Raising all students well above proficiency will require significantly more time in the classroom, better prepared teachers and improved curricula. But they can't do it alone. Attaining these goals will require money.
The federal government now annually invests roughly $54 for every student on STEM education. By contrast, the investment in American history and civics is a paltry 5 cents. But the answer is not less funding for STEM or other subjects. The answer is a well-resourced public education system that educates for democracy.
One important first would be legislation given a high priority in Congress and signed soon by President Biden. The Educating for Democracy Act enjoys bipartisan support and was filed in the last Congress by a pair of prominent House members, Democrat Rosa DeLauro of Connecticut and Republican Tom Cole of Oklahoma, along with a pair of prominent senators, Democrat Chris Coons of Delaware and Republican John Cornyn of Texas. The bill calls for a federal investment of approximately 35 percent of the current federal investment in STEM education.
Effective, innovative, student-centered instruction in American history and civics is essential to the future of our democracy. It can help bridge divides, increase equity, and promote media literacy in a vastly changed information landscape. And more and more, it is also essential to our national security.
The legislation does not mandate a national curriculum or a particular instructional approach. Those decisions are quite properly left to states and local school districts. They would receive funding to strengthen and improve their approach to civic and history education. Nonprofit organizations would compete to develop improved curricula, instructional models and other programs. Colleges and universities would get help to prepare future elementary and secondary school teachers.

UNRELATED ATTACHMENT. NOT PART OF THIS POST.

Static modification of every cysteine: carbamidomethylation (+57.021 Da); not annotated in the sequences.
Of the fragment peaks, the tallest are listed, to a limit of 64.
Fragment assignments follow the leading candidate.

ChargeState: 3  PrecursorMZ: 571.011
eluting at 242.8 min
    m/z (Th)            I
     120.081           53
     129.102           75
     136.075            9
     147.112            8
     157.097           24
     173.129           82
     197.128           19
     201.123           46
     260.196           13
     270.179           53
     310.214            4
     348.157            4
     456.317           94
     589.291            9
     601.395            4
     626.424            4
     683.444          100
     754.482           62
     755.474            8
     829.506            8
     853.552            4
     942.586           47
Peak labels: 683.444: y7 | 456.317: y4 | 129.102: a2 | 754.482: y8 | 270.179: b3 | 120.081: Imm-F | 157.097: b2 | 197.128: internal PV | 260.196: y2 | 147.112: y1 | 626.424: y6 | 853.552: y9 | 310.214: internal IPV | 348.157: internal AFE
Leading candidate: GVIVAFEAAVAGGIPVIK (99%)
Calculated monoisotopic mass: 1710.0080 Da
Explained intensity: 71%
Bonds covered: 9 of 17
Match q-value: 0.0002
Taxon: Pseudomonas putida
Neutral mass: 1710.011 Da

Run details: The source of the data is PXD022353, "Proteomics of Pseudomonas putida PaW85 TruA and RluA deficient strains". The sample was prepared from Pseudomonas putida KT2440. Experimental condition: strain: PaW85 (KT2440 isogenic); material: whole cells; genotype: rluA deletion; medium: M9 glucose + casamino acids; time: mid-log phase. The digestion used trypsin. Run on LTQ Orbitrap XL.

A generation ago, Americans awoke to the reality that the Soviet Union had succeeded in launching a satellite into space — the oft-recalled "Sputnik moment" when, among other things, America committed itself to teaching and leading in science and engineering. Today, as we continue to struggle with the assault on the Capitol, and reckon with the reality that the threat comes from within our own borders, perhaps we are on the verge of the next such awakening.
And perhaps this time, America will commit itself to teaching history and civics. Enacting the Educating for Democracy Act would give our teachers, students and communities the tools we need to begin to do just that.